Years ago, I had a sales rep that reported to me who was always a solid contributor. Let’s call him Bob. Bob consistently hit quota and was a good teammate to everyone. The frustrating part for me and my VP was we both knew he was capable of more. My VP would always come in the office and find an opportunity to talk to Bob. He often dangled the “president’s club” trip and recognition as the carrot for Bob. Unfortunately, it never seemed to work.
One day, I pulled Bob into my office and had a heart to heart with him. I told him he was a valuable contributor to the team, but asked if he was satisfied with his income level and if he had aspirations to be promoted to sales management. He told me he wanted to make more money and that his goal is to be a manager. I then asked him if the President’s Club trip was an incentive for him. He smiled and answered,
“No. I don’t really care about recognition and I don’t really want to spend 5 days away from home to hang out and drink with a bunch of people I don’t know.”
I then asked Bob, “Why are you here? I know you work hard every day, but what makes you push through the hard days and weeks? What’s the main reason you work hard every day?”
He paused for a minute and answered, “My daughter.”
Bob’s daughter was 2 at the time and he just went through a divorce, so he only sees her a few days a week. He went on to share with me he works hard every day so he can provide a life for his daughter he wanted to give to her, but he’s not quite where he needs to be to fully achieve that. He also wanted to be there for her every day at the designated time when he's allowed to see her.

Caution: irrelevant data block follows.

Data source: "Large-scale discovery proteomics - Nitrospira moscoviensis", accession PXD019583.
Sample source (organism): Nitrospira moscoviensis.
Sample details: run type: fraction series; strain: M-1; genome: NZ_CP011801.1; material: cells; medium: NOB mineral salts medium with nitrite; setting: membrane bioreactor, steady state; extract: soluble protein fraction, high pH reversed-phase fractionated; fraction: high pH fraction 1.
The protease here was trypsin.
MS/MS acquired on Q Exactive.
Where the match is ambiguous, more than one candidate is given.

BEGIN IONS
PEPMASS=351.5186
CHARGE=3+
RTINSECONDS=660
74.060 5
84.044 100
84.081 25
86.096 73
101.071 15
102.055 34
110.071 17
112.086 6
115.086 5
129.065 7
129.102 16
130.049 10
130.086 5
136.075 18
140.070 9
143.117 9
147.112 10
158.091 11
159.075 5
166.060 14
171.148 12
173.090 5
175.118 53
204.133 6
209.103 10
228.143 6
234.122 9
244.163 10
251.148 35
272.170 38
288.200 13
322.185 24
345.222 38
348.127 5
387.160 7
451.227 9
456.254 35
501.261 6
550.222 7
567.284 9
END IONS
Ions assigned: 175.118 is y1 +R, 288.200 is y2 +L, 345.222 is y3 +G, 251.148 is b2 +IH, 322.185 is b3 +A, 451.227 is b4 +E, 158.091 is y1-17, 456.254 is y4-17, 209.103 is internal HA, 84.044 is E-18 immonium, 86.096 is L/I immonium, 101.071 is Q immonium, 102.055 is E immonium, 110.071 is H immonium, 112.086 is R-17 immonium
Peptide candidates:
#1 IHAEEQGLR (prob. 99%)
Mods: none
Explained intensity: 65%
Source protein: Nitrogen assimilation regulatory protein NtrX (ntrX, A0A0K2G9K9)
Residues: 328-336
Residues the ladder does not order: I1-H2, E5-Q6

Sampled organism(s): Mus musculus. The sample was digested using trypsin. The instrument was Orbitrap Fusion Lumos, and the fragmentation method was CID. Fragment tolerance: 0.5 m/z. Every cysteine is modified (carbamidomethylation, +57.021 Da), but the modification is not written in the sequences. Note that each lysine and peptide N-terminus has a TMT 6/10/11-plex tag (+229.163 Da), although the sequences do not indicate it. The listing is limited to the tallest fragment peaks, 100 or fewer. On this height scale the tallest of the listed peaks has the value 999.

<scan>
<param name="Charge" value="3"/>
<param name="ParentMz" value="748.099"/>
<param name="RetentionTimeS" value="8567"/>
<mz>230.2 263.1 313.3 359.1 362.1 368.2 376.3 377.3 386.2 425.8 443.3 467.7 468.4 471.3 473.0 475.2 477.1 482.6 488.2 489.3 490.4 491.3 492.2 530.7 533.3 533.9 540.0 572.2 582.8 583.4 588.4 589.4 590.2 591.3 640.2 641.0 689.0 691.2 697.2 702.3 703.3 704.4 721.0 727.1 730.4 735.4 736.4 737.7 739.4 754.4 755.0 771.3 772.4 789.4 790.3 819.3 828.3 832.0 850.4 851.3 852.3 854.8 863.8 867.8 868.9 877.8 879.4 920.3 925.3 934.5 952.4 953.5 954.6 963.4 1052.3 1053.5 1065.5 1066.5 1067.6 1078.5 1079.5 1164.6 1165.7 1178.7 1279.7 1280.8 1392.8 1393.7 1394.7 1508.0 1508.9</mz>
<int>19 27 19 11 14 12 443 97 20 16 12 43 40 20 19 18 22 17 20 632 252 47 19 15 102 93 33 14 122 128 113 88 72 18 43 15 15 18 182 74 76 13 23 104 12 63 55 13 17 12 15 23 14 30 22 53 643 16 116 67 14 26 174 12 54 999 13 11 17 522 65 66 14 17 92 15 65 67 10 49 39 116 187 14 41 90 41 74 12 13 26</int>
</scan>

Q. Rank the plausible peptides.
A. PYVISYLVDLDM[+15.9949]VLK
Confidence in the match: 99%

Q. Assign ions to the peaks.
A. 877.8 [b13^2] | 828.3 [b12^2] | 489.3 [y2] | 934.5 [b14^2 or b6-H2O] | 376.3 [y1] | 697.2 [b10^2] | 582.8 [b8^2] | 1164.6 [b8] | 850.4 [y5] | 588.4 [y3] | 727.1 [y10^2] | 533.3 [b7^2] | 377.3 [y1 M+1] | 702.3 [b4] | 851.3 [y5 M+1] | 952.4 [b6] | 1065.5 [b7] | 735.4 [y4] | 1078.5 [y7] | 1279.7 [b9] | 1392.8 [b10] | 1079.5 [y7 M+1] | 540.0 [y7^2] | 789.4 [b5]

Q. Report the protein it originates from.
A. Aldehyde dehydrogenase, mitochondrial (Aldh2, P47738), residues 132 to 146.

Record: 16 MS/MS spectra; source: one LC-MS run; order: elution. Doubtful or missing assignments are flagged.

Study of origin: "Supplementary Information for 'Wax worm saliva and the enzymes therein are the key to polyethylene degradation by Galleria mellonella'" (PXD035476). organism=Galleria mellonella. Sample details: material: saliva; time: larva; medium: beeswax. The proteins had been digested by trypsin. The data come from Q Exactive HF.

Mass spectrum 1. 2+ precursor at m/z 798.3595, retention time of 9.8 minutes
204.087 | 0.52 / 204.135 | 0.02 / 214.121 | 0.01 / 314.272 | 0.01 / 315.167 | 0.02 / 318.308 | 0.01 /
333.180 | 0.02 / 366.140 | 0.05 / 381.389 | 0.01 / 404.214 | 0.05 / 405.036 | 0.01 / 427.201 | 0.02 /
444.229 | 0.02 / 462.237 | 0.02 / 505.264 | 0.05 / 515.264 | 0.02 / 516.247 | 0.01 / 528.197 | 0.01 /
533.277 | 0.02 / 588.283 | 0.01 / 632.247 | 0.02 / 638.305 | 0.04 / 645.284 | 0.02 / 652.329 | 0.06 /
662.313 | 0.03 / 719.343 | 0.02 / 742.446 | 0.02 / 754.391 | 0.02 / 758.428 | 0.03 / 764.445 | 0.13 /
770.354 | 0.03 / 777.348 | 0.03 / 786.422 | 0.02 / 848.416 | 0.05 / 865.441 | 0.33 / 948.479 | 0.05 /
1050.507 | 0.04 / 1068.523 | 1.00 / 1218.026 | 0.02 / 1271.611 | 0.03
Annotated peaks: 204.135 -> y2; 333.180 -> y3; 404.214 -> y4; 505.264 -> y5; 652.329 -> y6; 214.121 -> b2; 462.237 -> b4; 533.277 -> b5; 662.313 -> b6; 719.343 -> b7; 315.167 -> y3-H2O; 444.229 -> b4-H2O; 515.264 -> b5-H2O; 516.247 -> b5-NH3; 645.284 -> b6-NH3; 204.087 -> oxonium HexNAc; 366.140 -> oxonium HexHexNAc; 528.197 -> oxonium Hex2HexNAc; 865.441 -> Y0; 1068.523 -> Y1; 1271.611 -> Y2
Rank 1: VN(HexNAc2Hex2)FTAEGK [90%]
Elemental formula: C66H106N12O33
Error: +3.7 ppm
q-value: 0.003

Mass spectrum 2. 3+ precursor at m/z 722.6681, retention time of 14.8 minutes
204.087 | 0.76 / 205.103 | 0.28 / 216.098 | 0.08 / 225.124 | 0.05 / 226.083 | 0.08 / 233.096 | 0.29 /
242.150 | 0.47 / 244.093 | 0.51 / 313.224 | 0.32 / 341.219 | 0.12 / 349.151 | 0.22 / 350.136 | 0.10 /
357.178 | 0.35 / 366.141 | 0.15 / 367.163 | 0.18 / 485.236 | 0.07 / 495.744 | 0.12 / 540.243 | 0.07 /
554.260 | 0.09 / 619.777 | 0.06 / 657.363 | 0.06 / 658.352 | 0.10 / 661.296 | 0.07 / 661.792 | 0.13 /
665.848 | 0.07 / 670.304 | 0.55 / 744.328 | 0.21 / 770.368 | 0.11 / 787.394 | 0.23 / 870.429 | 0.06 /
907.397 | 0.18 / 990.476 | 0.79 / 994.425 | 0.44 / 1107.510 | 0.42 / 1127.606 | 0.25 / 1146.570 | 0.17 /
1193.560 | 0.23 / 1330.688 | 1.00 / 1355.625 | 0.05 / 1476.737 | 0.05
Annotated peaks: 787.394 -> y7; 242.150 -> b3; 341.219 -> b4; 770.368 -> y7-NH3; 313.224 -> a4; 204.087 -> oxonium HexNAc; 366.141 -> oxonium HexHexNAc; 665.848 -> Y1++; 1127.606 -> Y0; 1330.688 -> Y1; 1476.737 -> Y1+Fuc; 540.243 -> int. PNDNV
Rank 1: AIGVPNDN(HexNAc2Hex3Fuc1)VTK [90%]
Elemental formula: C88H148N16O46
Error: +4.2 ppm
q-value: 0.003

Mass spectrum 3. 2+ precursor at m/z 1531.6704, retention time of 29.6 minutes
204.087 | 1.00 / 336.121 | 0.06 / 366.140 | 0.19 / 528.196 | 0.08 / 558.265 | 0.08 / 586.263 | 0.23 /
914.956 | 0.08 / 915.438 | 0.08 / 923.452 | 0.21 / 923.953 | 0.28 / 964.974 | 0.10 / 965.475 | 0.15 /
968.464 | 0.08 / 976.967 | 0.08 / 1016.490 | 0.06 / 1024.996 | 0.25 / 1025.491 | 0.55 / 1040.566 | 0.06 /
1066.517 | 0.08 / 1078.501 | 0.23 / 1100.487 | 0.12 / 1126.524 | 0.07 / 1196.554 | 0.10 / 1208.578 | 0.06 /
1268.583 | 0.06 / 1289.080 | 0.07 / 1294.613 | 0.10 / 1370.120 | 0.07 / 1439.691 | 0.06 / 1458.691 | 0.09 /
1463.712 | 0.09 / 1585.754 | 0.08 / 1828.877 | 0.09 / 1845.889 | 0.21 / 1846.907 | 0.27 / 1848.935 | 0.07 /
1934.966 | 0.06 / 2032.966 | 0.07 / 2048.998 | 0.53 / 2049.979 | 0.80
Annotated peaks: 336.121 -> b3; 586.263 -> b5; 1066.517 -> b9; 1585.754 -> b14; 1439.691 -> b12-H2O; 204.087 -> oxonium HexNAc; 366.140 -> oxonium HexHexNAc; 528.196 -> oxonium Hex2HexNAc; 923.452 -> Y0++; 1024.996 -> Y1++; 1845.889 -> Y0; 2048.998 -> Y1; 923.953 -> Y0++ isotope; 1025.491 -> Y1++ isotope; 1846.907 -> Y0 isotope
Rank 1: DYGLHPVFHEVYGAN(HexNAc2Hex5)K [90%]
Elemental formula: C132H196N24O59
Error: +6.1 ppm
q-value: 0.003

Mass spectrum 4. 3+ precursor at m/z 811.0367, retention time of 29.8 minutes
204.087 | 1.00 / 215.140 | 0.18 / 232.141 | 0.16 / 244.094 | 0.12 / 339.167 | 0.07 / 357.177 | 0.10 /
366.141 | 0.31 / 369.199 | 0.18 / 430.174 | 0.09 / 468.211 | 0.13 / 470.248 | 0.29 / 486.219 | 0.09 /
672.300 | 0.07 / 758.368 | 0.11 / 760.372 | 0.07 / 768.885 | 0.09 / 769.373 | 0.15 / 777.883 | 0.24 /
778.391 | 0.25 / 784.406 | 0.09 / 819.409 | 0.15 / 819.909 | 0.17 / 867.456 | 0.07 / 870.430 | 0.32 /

We went on to drill down on what that really meant. The income required to give his daughter the life he envisioned. The time and flexibility he wanted so he can spend quality time with her, along with other details so we can develop a plan to help him achieve his goals.
Even though Bob’s “why” was always his daughter, he had not put that into his goal planning. He didn’t develop a personal and professional goal associated with his daughter as the why, the emotional anchor, until that day.
Bob finished the year as a top rep and achieved President’s Club (to his dismay). He was also promoted to sales manager the following year.
I shared “Bob’s” story to illustrate the importance of knowing your why. President’s Club and recognition wasn’t his why. Even more money on the surface wasn’t his why. The emotional significance that was his why, was his daughter.
So if your goal is to make more money, it’s not just about how much, but also why? Why do you want to make that money? Is it to buy a house? Why do you want to buy a house? What does it truly mean to you if you bought that house?
If your goal is to lose weight, It’s not just how many pounds, but why? Is it so you can walk your daughter down the aisle in six months? Is it to never go through surgery again? What is the emotional significance for you?
So, what is your why?
What’s the emotional anchor behind your goals? What would it mean to achieve those goals?
What is it going to look like?
What is it going to feel like?
What would you and your loved ones be saying if you achieved those goals?
Take the time and feel the emotion of that why, then you can truly plan and set your goals. Your why is the true reason for your goal. Remember that when times get tough. It will help you push through and help you reach your goals.